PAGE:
The Macau Judiciary Police (PJ), in conjunction with their mainland counterparts, have busted a gang which had been illegally helping gamblers swipe their mainland UnionPay cards in Macau – using point-of-sale (POS) machines smuggled from the mainland, PJ spokesman Leng Kam Lon said during a special press conference Wednesday.
The gang illegally modified the POS machines so that they could be used in Macau, according to Leng.
The value of the illegal card-swiping amounted to 1.2 billion yuan (1.4 billion patacas) last year, which resulted in the card-issuing company incurring a loss of 2.4 million yuan in handling fees, according to Leng.
According to Leng, 21 mainlanders were arrested in Macau on Monday, while another 16 were arrested in various mainland cities on the same day.
The Judiciary Police launched an investigation into the illegal card-swiping gang in November last year after an exchange of intelligence with the mainland police, Leng said. PJ officers discovered that the gang run by mainlanders started to operate in 2016.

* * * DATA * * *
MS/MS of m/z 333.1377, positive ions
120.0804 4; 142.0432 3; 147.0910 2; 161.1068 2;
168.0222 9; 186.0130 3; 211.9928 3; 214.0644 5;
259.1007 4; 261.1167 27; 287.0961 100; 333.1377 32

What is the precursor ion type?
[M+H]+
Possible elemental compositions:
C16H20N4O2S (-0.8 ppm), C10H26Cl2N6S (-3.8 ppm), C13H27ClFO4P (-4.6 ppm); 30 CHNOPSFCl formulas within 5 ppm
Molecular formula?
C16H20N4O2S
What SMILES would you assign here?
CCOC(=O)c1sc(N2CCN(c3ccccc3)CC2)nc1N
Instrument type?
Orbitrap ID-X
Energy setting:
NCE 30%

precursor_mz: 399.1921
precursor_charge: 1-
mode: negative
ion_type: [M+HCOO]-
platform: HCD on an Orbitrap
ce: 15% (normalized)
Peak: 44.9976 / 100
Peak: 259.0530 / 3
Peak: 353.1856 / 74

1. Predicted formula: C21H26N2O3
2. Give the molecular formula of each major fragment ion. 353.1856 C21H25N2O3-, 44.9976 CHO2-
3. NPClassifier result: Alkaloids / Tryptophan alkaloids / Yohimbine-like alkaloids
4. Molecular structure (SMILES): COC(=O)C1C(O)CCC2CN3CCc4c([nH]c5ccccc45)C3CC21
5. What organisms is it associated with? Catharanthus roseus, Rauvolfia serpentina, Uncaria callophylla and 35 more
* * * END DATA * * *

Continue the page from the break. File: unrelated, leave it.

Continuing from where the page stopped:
According to Leng, both the Macau and mainland police took action on Monday. In Macau, PJ officers arrested the 21 male and female mainlanders in eight luxury residential units in Taipa, where they seized various items such as modified POS machines, computers, record books, work guidelines, and HK$5 million in cash.
According to Leng, PJ officers then also went to a VIP room in a casino-hotel resort in Cotai, where they froze HK$25 million that the gang members had put into five of the VIP room’s accounts.
The mainland police arrested the 16 gang members in Beijing, Hebei, Hubei, Tianjin and Zhuhai, Leng said.
According to Leng, the gang had rented the eight Taipa residential units as workplaces and residences for its gang members.
The gang primarily looked for VIP gamblers in Macau as their potential clients and swiped their UnionPay cards to help the clients obtain cash by using the illegally-modified POS machines, according to Leng.
Leng said that the gang had a sophisticated structure for the work assignments of its members.
The 21 members arrested in Macau comprised the alleged kingpin, 10 key members, those tasked with soliciting clients, as well as drivers, and those conducting back office and support tasks, Leng said.